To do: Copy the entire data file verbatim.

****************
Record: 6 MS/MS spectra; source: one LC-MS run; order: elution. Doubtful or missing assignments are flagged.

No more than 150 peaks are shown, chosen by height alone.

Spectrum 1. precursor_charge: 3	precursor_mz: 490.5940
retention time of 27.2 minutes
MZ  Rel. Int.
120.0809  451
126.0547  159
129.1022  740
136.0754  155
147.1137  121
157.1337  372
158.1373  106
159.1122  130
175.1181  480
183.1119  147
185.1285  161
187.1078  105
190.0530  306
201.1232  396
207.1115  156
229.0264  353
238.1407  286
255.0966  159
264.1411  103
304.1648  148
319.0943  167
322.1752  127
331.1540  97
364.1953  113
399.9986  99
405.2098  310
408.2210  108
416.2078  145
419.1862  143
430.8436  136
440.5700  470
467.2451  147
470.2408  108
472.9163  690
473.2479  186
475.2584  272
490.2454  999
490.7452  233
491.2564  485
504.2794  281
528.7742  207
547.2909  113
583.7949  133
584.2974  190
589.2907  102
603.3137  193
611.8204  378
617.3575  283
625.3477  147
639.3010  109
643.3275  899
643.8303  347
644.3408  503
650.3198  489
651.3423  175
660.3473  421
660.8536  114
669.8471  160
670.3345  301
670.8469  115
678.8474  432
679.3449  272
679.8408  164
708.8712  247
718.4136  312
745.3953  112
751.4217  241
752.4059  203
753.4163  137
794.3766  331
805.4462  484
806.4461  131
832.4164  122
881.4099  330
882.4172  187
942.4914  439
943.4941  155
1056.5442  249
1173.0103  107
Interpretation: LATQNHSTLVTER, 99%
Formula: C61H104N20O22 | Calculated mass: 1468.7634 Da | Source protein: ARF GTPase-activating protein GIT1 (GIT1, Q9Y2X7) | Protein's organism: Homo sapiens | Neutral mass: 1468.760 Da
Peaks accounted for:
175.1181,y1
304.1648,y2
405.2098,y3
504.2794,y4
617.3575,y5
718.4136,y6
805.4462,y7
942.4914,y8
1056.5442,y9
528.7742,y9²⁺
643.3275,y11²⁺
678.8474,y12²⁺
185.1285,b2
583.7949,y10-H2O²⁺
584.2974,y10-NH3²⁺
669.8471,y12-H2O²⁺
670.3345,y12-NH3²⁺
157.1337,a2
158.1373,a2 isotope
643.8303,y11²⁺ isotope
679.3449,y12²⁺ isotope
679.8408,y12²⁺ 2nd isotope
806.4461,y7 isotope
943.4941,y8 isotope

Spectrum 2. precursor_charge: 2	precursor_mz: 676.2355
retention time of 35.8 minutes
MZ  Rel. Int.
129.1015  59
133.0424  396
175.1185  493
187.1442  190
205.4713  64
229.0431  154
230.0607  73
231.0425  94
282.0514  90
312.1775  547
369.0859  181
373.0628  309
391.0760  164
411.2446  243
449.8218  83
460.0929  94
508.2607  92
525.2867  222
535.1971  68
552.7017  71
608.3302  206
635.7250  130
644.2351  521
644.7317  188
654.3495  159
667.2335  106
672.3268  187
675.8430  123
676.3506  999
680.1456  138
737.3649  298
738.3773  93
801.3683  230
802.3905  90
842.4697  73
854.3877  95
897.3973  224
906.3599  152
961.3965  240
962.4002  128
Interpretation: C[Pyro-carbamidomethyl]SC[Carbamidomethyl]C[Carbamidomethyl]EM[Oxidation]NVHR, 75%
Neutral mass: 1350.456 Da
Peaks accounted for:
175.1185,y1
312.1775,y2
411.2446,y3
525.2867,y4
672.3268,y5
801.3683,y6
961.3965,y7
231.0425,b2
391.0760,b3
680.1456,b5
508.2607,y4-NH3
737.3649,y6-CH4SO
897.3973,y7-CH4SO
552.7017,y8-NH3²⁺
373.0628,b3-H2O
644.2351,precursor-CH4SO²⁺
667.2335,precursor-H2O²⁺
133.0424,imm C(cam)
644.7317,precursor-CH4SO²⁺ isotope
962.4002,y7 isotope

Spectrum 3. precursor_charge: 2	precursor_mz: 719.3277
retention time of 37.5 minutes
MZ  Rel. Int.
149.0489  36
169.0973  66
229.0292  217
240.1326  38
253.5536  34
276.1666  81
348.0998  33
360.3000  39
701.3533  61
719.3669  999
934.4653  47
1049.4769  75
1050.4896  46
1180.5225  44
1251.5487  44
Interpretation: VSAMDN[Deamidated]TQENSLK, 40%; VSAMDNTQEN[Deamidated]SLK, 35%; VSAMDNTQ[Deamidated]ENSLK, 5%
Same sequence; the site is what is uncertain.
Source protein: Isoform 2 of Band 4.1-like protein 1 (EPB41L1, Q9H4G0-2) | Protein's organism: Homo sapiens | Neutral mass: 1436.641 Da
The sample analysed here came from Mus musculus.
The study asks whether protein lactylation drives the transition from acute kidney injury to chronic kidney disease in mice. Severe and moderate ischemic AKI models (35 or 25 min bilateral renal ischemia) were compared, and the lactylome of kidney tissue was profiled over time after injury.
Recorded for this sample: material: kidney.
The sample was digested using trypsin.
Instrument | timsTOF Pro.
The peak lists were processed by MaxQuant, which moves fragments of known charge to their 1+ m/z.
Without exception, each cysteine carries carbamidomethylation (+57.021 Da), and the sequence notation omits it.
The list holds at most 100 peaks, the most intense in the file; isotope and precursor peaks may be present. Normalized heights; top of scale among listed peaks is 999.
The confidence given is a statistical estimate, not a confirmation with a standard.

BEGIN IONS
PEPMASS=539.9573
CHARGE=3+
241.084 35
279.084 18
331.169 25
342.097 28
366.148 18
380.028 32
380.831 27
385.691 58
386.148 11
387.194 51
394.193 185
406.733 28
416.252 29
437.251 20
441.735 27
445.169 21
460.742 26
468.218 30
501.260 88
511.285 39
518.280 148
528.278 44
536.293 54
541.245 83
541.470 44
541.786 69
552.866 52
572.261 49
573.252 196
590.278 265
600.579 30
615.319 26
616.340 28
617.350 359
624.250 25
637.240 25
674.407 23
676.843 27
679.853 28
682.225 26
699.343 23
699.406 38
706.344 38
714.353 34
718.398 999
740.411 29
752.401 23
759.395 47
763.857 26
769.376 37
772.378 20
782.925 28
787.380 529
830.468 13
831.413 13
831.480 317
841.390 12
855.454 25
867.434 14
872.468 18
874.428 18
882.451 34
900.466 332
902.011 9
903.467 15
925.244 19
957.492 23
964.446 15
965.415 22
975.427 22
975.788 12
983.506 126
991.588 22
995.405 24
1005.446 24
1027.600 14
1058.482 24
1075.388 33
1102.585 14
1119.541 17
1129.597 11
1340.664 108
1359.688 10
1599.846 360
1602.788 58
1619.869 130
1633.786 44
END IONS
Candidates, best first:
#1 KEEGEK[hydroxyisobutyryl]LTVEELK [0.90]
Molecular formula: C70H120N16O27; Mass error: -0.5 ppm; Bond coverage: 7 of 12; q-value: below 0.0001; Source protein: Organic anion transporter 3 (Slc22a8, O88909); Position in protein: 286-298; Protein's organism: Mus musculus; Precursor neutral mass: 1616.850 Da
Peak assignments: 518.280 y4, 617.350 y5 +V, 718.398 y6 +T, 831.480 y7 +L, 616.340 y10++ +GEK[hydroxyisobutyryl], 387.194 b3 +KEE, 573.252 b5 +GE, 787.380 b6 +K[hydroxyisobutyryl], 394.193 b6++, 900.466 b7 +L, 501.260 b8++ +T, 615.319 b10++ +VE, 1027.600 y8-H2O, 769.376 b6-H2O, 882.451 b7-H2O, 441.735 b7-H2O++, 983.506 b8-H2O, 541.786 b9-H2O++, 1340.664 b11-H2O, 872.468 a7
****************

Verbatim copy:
Record: 6 MS/MS spectra; source: one LC-MS run; order: elution. Doubtful or missing assignments are flagged.

No more than 150 peaks are shown, chosen by height alone.

Spectrum 1. precursor_charge: 3	precursor_mz: 490.5940
retention time of 27.2 minutes
MZ  Rel. Int.
120.0809  451
126.0547  159
129.1022  740
136.0754  155
147.1137  121
157.1337  372
158.1373  106
159.1122  130
175.1181  480
183.1119  147
185.1285  161
187.1078  105
190.0530  306
201.1232  396
207.1115  156
229.0264  353
238.1407  286
255.0966  159
264.1411  103
304.1648  148
319.0943  167
322.1752  127
331.1540  97
364.1953  113
399.9986  99
405.2098  310
408.2210  108
416.2078  145
419.1862  143
430.8436  136
440.5700  470
467.2451  147
470.2408  108
472.9163  690
473.2479  186
475.2584  272
490.2454  999
490.7452  233
491.2564  485
504.2794  281
528.7742  207
547.2909  113
583.7949  133
584.2974  190
589.2907  102
603.3137  193
611.8204  378
617.3575  283
625.3477  147
639.3010  109
643.3275  899
643.8303  347
644.3408  503
650.3198  489
651.3423  175
660.3473  421
660.8536  114
669.8471  160
670.3345  301
670.8469  115
678.8474  432
679.3449  272
679.8408  164
708.8712  247
718.4136  312
745.3953  112
751.4217  241
752.4059  203
753.4163  137
794.3766  331
805.4462  484
806.4461  131
832.4164  122
881.4099  330
882.4172  187
942.4914  439
943.4941  155
1056.5442  249
1173.0103  107
Interpretation: LATQNHSTLVTER, 99%
Formula: C61H104N20O22 | Calculated mass: 1468.7634 Da | Source protein: ARF GTPase-activating protein GIT1 (GIT1, Q9Y2X7) | Protein's organism: Homo sapiens | Neutral mass: 1468.760 Da
Peaks accounted for:
175.1181,y1
304.1648,y2
405.2098,y3
504.2794,y4
617.3575,y5
718.4136,y6
805.4462,y7
942.4914,y8
1056.5442,y9
528.7742,y9²⁺
643.3275,y11²⁺
678.8474,y12²⁺
185.1285,b2
583.7949,y10-H2O²⁺
584.2974,y10-NH3²⁺
669.8471,y12-H2O²⁺
670.3345,y12-NH3²⁺
157.1337,a2
158.1373,a2 isotope
643.8303,y11²⁺ isotope
679.3449,y12²⁺ isotope
679.8408,y12²⁺ 2nd isotope
806.4461,y7 isotope
943.4941,y8 isotope

Spectrum 2. precursor_charge: 2	precursor_mz: 676.2355
retention time of 35.8 minutes
MZ  Rel. Int.
129.1015  59
133.0424  396
175.1185  493
187.1442  190
205.4713  64
229.0431  154
230.0607  73
231.0425  94
282.0514  90
312.1775  547
369.0859  181
373.0628  309
391.0760  164
411.2446  243
449.8218  83
460.0929  94
508.2607  92
525.2867  222
535.1971  68
552.7017  71
608.3302  206
635.7250  130
644.2351  521
644.7317  188
654.3495  159
667.2335  106
672.3268  187
675.8430  123
676.3506  999
680.1456  138
737.3649  298
738.3773  93
801.3683  230
802.3905  90
842.4697  73
854.3877  95
897.3973  224
906.3599  152
961.3965  240
962.4002  128
Interpretation: C[Pyro-carbamidomethyl]SC[Carbamidomethyl]C[Carbamidomethyl]EM[Oxidation]NVHR, 75%
Neutral mass: 1350.456 Da
Peaks accounted for:
175.1185,y1
312.1775,y2
411.2446,y3
525.2867,y4
672.3268,y5
801.3683,y6
961.3965,y7
231.0425,b2
391.0760,b3
680.1456,b5
508.2607,y4-NH3
737.3649,y6-CH4SO
897.3973,y7-CH4SO
552.7017,y8-NH3²⁺
373.0628,b3-H2O
644.2351,precursor-CH4SO²⁺
667.2335,precursor-H2O²⁺
133.0424,imm C(cam)
644.7317,precursor-CH4SO²⁺ isotope
962.4002,y7 isotope

Spectrum 3. precursor_charge: 2	precursor_mz: 719.3277
retention time of 37.5 minutes
MZ  Rel. Int.
149.0489  36
169.0973  66
229.0292  217
240.1326  38
253.5536  34
276.1666  81
348.0998  33
360.3000  39
701.3533  61
719.3669  999
934.4653  47
1049.4769  75
1050.4896  46
1180.5225  44
1251.5487  44
Interpretation: VSAMDN[Deamidated]TQENSLK, 40%; VSAMDNTQEN[Deamidated]SLK, 35%; VSAMDNTQ[Deamidated]ENSLK, 5%
Same sequence; the site is what is uncertain.
Source protein: Isoform 2 of Band 4.1-like protein 1 (EPB41L1, Q9H4G0-2) | Protein's organism: Homo sapiens | Neutral mass: 1436.641 Da
The sample analysed here came from Mus musculus.
The study asks whether protein lactylation drives the transition from acute kidney injury to chronic kidney disease in mice. Severe and moderate ischemic AKI models (35 or 25 min bilateral renal ischemia) were compared, and the lactylome of kidney tissue was profiled over time after injury.
Recorded for this sample: material: kidney.
The sample was digested using trypsin.
Instrument | timsTOF Pro.
The peak lists were processed by MaxQuant, which moves fragments of known charge to their 1+ m/z.
Without exception, each cysteine carries carbamidomethylation (+57.021 Da), and the sequence notation omits it.
The list holds at most 100 peaks, the most intense in the file; isotope and precursor peaks may be present. Normalized heights; top of scale among listed peaks is 999.
The confidence given is a statistical estimate, not a confirmation with a standard.

BEGIN IONS
PEPMASS=539.9573
CHARGE=3+
241.084 35
279.084 18
331.169 25
342.097 28
366.148 18
380.028 32
380.831 27
385.691 58
386.148 11
387.194 51
394.193 185
406.733 28
416.252 29
437.251 20
441.735 27
445.169 21
460.742 26
468.218 30
501.260 88
511.285 39
518.280 148
528.278 44
536.293 54
541.245 83
541.470 44
541.786 69
552.866 52
572.261 49
573.252 196
590.278 265
600.579 30
615.319 26
616.340 28
617.350 359
624.250 25
637.240 25
674.407 23
676.843 27
679.853 28
682.225 26
699.343 23
699.406 38
706.344 38
714.353 34
718.398 999
740.411 29
752.401 23
759.395 47
763.857 26
769.376 37
772.378 20
782.925 28
787.380 529
830.468 13
831.413 13
831.480 317
841.390 12
855.454 25
867.434 14
872.468 18
874.428 18
882.451 34
900.466 332
902.011 9
903.467 15
925.244 19
957.492 23
964.446 15
965.415 22
975.427 22
975.788 12
983.506 126
991.588 22
995.405 24
1005.446 24
1027.600 14
1058.482 24
1075.388 33
1102.585 14
1119.541 17
1129.597 11
1340.664 108
1359.688 10
1599.846 360
1602.788 58
1619.869 130
1633.786 44
END IONS
Candidates, best first:
#1 KEEGEK[hydroxyisobutyryl]LTVEELK [0.90]
Molecular formula: C70H120N16O27; Mass error: -0.5 ppm; Bond coverage: 7 of 12; q-value: below 0.0001; Source protein: Organic anion transporter 3 (Slc22a8, O88909); Position in protein: 286-298; Protein's organism: Mus musculus; Precursor neutral mass: 1616.850 Da
Peak assignments: 518.280 y4, 617.350 y5 +V, 718.398 y6 +T, 831.480 y7 +L, 616.340 y10++ +GEK[hydroxyisobutyryl], 387.194 b3 +KEE, 573.252 b5 +GE, 787.380 b6 +K[hydroxyisobutyryl], 394.193 b6++, 900.466 b7 +L, 501.260 b8++ +T, 615.319 b10++ +VE, 1027.600 y8-H2O, 769.376 b6-H2O, 882.451 b7-H2O, 441.735 b7-H2O++, 983.506 b8-H2O, 541.786 b9-H2O++, 1340.664 b11-H2O, 872.468 a7